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Buying a Used Compact Track Loader

What to Know Before You Buy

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Printable Checklist (PDF)


Give the machine an initial "eye test". Here you can catch some obvious problems, a broken track, leaks, a bent loader frame. A walk around will give you an idea of the machine's general condition, and allow you take note of anything you want to explore in detail later. Using your cell phone camera is a good idea to help you remember potential problems you may want to check out later.

Pop your head into the cab. See if there is any excessive wear such as a torn seat, frayed seat belt, or cracked glass. None of these problems may be enough to shut the machine down, but they certainly could become a serious problem if not attended to. Obviously, you need to give the tracks a good look over. Get an idea of how much tread is left. Look for cuts or gashes.

Look for cracks and welds in the frame, especially on the loader arms. If there are welds on the loader frame, be sure the works was done right. Check the rear engine access door for dents. A good bang back there could be problematic. Also check the hydraulic cylinders and hoses for leaks.


Open up the back and check out the rear compartment including the filters, the battery, the starter. Look for leaks and make sure all the shrouds are in place. Unscrew the filter housing and check both filters inside for debris. Pull out the filters and see if there's any dirt in the housing. Look for dates and hours on the engine and filters to determine the last time the machine was serviced. Also look at the radiator for damage and debris. Pay attention to electrical wiring to see if it is worn down, clean, and wired properly. If there is black soot on the back door it is a sign the exhaust system may have a problem.


Be sure to check the sprockets, idlers, and rollers. If the sprockets have pointed teeth, that is a sign they need to be changed. Idlers are wearing down if the smooth surface is showing a groove. Check to see if rollers are loose.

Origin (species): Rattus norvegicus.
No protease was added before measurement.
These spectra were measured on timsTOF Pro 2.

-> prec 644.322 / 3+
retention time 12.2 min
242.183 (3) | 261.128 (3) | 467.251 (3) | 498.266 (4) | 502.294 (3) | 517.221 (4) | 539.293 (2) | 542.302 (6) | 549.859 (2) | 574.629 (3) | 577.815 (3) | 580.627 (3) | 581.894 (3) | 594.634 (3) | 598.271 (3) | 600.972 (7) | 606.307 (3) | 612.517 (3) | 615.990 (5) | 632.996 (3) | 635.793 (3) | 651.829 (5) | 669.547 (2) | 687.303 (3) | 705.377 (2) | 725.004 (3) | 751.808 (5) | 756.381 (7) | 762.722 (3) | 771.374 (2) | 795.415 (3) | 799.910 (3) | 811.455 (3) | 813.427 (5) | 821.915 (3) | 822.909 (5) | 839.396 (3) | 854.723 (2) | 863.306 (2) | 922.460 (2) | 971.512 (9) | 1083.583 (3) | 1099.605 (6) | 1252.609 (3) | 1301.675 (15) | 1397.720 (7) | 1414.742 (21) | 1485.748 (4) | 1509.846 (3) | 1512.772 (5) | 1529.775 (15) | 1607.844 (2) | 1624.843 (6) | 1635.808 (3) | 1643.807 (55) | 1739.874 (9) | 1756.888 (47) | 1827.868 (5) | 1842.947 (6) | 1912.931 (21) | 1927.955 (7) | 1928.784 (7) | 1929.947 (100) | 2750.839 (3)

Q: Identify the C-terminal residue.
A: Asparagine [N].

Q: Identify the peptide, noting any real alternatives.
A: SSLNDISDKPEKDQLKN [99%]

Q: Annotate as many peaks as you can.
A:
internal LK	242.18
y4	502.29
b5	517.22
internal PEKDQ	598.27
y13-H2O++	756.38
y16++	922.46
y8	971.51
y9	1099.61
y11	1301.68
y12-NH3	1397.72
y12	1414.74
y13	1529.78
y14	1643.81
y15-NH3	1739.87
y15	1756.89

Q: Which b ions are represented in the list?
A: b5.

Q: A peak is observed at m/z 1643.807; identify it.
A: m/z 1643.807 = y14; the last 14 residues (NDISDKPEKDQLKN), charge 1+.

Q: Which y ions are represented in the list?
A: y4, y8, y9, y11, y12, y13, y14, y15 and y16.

Check the teeth and the overall bucket stability. Detach the bucket by pulling the levers of the coupler up and check to make they work properly. Make sure there are no bends or fractures. The coupler is critical since these loaders use a variety of attachments. Also check the step indentions on the bucket for hairline fractures.


Get inside the cab and start the machine to see if it starts without a problem. Record the machine hours. Check the interior and exterior lights. Test the heat and the air conditioning. You certainly don't want to sweat or freeze to death. Also, make sure you're comfortable in the seat. Be sure to also test any emergency shutdown systems. Execute several lift and dump cycles, noting any hesitations or play in the bushings. Get a good feel for how the controls work. Make sure they center in neutral. Tilt the bucket down and push down, noting if there's any play in the bucket pins and linkage. Make sure the auxiliary hydraulics are working properly. Check the hydraulic drive operation after you've had the engine running for at least 10 minutes. Also have a second person go back to the engine compartment to check for exhaust and oil leaks.


Go over your checklist, determine how much work the machine will need to be made ready for proper use, and get an idea how much everything will cost before you make an offer.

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